For nearly seven years, Tom Hardin has been living with being "Tipper X," a seminal informant in the biggest insider trading case in a generation.

He wore a wire and contributed to over two dozen convictions, including prosecutions of friends. He pleaded guilty himself and has been out of work for years. Yet as he sees it, that's only part of what happened.

"I am my own undoing," Hardin said in an interview this week, but "there have been a lot of positives that have come out of it."

He lost his finance career and has a felony record. But he found new roles as a community volunteer and father and new hope that his regret could help other people. The judge who sentenced him last month to time served — hours in custody earlier in the case — commended him for both helping prosecutors and setting an example of navigating "insightful trauma."

Hardin, 37, was an early and important cooperator in a case that ultimately encompassed scores of people ranging from financiers to lawyers to big-company employees, prosecutors said. Among them was billionaire Galleon Group hedge fund founder Raj Rajaratnam, accused of making $75 million illegally. He's now serving an 11-year prison term after the Supreme Court declined to consider his appeal.

Hardin was a managing director at another hedge fund. He said he felt he had lost out on earlier jobs because he didn't have an "edge": sources with secrets about companies they worked for or with. Then an investor friend, Roomy Khan, started to call in 2006 with tips she'd gotten from insiders, according to prosecutors' filings.

"At the time, I'm thinking, 'I'll just take some crumbs off the table.' You don't really think about it as a crime," Hardin said. And it was exciting to have that inside edge.

Between then and September 2007, Hardin made his fund about $1.7 million and himself $46,000 by capitalizing on a handful of secrets from Khan and others about such companies as Google Inc. and Hilton Worldwide, the government said. Hardin also passed along tips and collected $30,000 to pay Khan's tipsters.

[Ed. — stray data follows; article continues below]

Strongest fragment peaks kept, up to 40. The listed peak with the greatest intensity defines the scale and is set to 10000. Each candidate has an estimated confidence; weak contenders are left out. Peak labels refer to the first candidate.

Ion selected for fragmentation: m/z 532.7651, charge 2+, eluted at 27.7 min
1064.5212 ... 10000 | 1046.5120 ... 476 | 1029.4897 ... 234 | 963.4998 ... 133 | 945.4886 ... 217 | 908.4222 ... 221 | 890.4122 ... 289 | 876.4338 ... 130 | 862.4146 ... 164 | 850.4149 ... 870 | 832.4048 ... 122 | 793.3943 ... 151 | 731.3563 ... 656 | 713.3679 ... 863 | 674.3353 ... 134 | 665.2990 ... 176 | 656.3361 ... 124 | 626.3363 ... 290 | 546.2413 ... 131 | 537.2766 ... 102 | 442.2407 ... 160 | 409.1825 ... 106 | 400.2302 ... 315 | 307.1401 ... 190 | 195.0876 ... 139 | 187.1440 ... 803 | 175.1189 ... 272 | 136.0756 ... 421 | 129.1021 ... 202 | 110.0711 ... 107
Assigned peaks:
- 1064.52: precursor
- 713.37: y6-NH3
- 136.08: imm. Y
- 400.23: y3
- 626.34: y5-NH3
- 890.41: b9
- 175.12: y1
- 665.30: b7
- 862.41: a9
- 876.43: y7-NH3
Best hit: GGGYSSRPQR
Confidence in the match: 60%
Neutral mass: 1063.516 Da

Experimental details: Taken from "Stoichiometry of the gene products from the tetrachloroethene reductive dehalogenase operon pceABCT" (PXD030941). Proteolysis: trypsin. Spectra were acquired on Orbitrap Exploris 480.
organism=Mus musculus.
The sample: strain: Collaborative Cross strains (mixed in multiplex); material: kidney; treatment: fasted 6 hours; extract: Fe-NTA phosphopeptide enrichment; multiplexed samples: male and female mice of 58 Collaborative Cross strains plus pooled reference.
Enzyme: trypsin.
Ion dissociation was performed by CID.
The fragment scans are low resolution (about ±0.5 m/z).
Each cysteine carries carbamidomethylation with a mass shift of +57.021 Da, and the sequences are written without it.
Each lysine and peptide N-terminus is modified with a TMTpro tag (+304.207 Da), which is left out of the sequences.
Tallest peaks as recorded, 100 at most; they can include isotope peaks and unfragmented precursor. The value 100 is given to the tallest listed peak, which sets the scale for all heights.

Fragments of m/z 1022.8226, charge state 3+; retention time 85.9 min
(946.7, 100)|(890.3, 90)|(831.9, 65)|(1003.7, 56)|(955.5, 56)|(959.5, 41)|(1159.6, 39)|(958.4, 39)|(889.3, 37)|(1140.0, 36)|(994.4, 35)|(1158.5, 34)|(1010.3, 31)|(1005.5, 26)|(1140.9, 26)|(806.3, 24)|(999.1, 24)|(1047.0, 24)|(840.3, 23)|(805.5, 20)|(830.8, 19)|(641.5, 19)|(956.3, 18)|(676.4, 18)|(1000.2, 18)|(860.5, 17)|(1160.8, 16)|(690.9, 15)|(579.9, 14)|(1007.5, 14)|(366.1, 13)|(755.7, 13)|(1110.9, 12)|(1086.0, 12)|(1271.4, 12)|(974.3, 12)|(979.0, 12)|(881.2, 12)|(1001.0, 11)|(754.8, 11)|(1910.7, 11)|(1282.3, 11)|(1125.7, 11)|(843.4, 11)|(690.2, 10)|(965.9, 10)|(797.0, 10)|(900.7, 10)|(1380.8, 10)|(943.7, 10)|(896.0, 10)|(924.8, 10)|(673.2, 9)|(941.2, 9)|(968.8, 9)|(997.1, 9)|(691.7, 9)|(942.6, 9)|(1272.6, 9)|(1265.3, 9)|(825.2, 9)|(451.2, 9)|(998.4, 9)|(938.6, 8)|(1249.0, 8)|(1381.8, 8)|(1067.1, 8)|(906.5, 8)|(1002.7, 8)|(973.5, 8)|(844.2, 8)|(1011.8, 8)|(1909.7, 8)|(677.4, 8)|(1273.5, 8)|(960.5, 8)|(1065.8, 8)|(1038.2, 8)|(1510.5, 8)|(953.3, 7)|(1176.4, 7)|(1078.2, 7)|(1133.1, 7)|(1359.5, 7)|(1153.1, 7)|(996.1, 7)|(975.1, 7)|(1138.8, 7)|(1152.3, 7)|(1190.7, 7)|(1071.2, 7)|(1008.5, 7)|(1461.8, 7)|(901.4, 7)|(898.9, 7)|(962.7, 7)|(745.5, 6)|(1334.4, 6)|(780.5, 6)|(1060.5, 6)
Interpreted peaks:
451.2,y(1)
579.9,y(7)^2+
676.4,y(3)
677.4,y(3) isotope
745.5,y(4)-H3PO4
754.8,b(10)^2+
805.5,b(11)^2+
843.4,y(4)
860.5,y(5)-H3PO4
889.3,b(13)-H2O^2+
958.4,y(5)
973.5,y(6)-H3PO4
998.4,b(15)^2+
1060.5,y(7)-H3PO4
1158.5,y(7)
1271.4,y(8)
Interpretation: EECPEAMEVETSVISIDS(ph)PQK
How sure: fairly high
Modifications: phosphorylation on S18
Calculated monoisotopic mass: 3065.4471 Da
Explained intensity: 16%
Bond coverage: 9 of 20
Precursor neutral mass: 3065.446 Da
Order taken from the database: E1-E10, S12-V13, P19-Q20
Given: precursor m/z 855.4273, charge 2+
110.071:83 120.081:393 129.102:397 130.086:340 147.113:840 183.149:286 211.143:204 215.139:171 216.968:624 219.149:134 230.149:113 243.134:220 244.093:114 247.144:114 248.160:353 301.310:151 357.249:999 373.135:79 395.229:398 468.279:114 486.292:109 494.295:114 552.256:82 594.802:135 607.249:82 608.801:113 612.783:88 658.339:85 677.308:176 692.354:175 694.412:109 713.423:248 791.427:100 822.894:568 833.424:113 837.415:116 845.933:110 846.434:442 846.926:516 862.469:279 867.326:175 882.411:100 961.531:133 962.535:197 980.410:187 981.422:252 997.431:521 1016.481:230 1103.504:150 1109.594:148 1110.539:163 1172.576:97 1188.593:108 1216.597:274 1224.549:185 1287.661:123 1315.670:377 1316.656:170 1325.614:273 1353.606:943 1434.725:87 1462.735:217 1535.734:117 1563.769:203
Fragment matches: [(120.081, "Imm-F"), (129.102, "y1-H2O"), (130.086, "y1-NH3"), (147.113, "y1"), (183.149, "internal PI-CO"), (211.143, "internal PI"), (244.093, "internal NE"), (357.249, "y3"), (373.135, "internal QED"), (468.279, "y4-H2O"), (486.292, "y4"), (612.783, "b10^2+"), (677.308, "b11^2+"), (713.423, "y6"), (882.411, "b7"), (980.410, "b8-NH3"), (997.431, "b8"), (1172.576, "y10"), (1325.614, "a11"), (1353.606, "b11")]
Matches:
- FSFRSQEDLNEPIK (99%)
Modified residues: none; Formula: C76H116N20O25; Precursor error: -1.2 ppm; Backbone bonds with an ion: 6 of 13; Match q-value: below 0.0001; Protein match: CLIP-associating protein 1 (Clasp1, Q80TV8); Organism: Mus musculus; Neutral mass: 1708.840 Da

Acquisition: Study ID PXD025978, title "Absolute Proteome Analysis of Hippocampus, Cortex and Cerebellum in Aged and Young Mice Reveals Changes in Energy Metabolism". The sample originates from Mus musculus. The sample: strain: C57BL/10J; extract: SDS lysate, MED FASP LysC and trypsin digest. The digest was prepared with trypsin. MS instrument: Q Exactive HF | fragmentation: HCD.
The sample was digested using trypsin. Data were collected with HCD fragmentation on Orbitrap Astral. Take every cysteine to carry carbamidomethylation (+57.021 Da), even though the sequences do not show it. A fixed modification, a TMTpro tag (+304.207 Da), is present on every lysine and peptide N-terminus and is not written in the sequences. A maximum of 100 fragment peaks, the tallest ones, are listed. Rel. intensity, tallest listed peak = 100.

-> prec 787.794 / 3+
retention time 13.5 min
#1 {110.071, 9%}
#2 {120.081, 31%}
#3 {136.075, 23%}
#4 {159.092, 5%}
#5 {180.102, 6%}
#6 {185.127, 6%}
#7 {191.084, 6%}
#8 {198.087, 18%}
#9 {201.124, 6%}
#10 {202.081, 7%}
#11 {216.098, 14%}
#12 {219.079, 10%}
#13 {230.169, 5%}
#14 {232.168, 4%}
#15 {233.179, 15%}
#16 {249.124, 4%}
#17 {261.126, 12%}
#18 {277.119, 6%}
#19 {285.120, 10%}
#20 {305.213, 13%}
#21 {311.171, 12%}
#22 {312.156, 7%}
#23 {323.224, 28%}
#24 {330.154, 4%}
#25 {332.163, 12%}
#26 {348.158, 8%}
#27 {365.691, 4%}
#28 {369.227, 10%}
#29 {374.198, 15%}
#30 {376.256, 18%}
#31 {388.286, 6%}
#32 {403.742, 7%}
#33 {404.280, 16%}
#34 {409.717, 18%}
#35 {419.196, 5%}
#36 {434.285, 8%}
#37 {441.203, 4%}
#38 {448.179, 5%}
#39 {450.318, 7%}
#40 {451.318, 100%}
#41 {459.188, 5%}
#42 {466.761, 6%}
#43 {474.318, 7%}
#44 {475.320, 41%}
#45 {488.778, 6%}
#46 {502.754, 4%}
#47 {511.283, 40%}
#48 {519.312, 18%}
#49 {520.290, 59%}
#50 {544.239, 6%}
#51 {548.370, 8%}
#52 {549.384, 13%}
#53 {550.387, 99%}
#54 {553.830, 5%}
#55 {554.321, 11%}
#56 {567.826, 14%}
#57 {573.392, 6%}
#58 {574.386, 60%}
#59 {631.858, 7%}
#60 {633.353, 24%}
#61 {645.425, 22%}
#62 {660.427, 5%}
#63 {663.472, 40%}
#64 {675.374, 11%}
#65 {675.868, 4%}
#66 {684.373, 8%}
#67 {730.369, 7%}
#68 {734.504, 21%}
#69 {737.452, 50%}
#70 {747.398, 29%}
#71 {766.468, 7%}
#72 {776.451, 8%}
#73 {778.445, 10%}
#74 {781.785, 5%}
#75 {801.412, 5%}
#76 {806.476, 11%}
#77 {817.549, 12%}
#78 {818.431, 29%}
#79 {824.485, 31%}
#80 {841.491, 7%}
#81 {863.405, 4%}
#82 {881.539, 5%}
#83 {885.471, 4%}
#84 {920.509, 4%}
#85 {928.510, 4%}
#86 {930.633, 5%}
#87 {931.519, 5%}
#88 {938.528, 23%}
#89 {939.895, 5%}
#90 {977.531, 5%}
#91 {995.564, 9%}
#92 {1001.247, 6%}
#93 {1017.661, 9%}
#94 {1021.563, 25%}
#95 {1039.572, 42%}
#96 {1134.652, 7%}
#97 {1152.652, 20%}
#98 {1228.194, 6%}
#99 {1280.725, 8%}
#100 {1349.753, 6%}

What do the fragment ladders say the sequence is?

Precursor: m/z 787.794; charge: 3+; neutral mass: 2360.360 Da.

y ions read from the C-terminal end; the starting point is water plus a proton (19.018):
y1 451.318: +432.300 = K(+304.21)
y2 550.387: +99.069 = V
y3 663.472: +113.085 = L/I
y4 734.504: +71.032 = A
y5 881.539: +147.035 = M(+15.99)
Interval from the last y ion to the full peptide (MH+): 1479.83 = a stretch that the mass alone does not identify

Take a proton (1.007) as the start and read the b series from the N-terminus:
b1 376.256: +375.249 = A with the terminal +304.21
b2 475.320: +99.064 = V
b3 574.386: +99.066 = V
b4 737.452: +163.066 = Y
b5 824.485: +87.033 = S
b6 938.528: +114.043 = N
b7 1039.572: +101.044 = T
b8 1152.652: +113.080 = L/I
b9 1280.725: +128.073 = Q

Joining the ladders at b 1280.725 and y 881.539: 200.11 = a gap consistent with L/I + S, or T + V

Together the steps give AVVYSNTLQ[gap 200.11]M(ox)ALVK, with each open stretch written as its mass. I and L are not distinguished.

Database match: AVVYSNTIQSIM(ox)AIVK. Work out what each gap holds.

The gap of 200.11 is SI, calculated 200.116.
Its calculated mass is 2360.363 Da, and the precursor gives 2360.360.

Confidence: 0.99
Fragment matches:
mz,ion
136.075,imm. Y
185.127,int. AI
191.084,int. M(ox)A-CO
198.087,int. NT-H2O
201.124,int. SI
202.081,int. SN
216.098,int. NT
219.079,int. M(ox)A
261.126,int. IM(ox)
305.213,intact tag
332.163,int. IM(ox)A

Hardin was dropping off his dry cleaning when two FBI agents approached him in July 2008. He immediately owned up and started cooperating.

Hardin recorded phone calls and meetings with various people — authorities don't indicate they included Rajaratnam — and even went to California to gather information, prosecutors and Hardin's lawyers said in filings. Some people Hardin implicated then provided evidence against additional suspects, prosecutors said, and Hardin enhanced their leverage in dealing with Khan, who became their star witness against Rajaratnam.

"Hardin's cooperation was exceptional," prosecutors said in court papers.

Hardin declined to detail his work on the case beyond what's in public filings. But he said he felt both relief at coming clean about illicit secret-sharing and "tremendous guilt" about implicating friends and industry colleagues.

Lawyers for Khan and some others either declined to comment or didn't immediately respond to inquiries this week. Rajaratnam's attorney declined to comment.

Hardin lost his job amid the recession in early 2009, before the case became public that fall. Initially just called "Tipper X" in court filings, Hardin wasn't unmasked until December 2010. By then, he had secretly pleaded guilty to conspiracy and securities fraud charges.

Banned from the securities industry, he has yet to find other paid work. His wife works at a real estate development company, and the Westwood, New Jersey, couple taps savings to pay monthly bills.

For now, Hardin is a stay-at-home-dad to their daughters, 5 and 3, a role he never envisioned but now appreciates. Friends named him godfather to their 3-year-old son, saying they saw his life as a lesson: "Everybody makes mistakes, and how we handle those mistakes shows who we are," said the boy's mother, Courtney Stimpson.

But those misdeeds depressed Hardin for a while, he said. Meditation and running helped him climb out; he's now a vegan marathoner who gets up at 4:30 a.m. to run 100 miles a week.

Hardin ended up back in a headline in 2013: for being a local newspaper's volunteer of the month. He organizes leukemia fundraisers and helps run his church's anti-poverty efforts, including a 250-ton-a-year clothing donation program.

And his frank, emotional account of his crime and sorrow moved listeners at a church men's retreat, among them a retired FBI agent who wrote to Hardin's judge. It left Hardin encouraged about aiding others by drawing on his experience.

"People are going through much worse than I am," he said. "I guess I'm at peace with what happened."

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Reach Jennifer Peltz on Twitter @ jennpeltz.